Danube Technologies is a small maker of software tools for Scrum and agile programmers. While Danube's technology and audience is cutting-edge, its licensing model is old school.
Several weeks ago, the Redmond, Washington-based vendor switched from selling subscriptions to its software back to selling perpetual licences.
"We're not doing this on a whim," says Danube co-founder and CTO Victor Szalvay. "But based on the feedback we got, our customers aren't keen on the subscription approach."
That may seem surprising. Subscribing to software requires much less upfront investment than buying license for it, just as renting costs less upfront than buying.
The subscription model has also been boosted by the increasing popularity of software-as-a-service and open-source software, both of which typically use subscription licenses rather than perpetual ones. For enterprise software, a perpetual licence typically involves an upfront fee plus an annual maintenance fee of 20% to 25% for patches and upgrades.
Even Microsoft, the most visible champion of perpetual licensing, is starting to embrace subscription models as it adds more web-based services.
But experts say there are plenty of reasons why perpetual licences, while unfashionable, are nowhere close to being on the way out in the enterprise.
One reason is that perpetual licences are safe. They grant users the right to use the software indefinitely.
"Owning the licence outright is important," says Al Hilwa, an analyst with IDC. A company could go out of business, sell its intellectual property, or simply kill that product line in favour of a newer one. But by owning the perpetual licence, the companies can continue to use the software.
Enterprises also view buying a perpetual licence as an investment in that vendor. They don't mind paying a little more upfront if it will help keep that vendor in business, providing bug fixes and new features, Hilwa says.
"Enterprises put a heavy premium on longevity, quality of service, and their vendors being around for the long run," he says.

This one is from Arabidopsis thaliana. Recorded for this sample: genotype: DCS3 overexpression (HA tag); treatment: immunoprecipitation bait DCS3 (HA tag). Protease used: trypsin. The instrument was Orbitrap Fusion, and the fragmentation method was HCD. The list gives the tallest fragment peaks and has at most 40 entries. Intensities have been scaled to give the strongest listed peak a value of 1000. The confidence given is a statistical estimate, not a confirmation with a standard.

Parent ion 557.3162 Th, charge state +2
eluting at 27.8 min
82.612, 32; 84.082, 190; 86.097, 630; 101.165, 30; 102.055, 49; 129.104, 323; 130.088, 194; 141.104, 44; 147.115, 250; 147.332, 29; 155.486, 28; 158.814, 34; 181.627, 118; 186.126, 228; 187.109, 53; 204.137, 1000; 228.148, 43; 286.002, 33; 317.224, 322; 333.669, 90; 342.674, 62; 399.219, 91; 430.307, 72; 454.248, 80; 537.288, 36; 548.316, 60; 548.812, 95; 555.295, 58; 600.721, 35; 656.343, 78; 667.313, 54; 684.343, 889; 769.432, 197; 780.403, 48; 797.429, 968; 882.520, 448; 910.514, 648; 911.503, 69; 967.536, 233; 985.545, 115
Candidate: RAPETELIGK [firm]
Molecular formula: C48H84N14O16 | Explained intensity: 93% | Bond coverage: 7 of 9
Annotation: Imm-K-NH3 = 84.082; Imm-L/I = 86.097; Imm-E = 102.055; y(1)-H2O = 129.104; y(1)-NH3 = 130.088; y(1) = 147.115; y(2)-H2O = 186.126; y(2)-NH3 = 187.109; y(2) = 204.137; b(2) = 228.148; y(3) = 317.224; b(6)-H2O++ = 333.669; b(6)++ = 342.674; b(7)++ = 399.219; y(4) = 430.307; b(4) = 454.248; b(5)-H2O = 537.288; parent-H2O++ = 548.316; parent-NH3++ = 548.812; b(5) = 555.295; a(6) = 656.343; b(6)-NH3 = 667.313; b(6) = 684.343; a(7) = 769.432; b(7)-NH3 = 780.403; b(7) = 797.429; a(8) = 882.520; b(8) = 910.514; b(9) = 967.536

Owning a perpetual licence also makes customers immune to potential price increases that subscriptions are subject to, just like rent increases by a landlord. They are also not as complex to keep track of, Hilwa says.
"People don't want a million subscriptions to things".
Roger Bottum, senior vice president of marketing for licence management software vendor, Acresso Software (formerly Macrovision), agrees, though he cites basic accounting practices as the reason.
Purchased software licenses are considered assets, or capital expenditures. Even though the full licence cost must be paid upfront, the cost is amortised over the life of the software. That means companies "don't take a hit on a [profit and loss] level," he says.
Subscription fees, meanwhile, are treated as operational expenditures, and must be wholly subtracted from earnings the year they are paid. That means even if a company pays more for a perpetual licence than in subscription fees, it would appear less to a bookkeeper or investor.
That's what Szalvay saw among Danube's customers. These firms' "entire budgeting infrastructure is based on purchasing software on per-seat licences," Szalvay says.
Subscriptions "throw a wrench into the system, because the buyers have to go back and justify budget for the same item again and again", he says.
Ironically, many of Danube's customers include software vendors that themselves offer subscription models, such as Amazon.com, LexisNexis, Adobe Systems, Sun Microsystems and Microsoft.
But Bottum notes that most software vendors have strong cash reserves, meaning that subscriptions offer no financial upside to them and plenty of accounting downside compared to a slightly-more-expensive perpetual licence.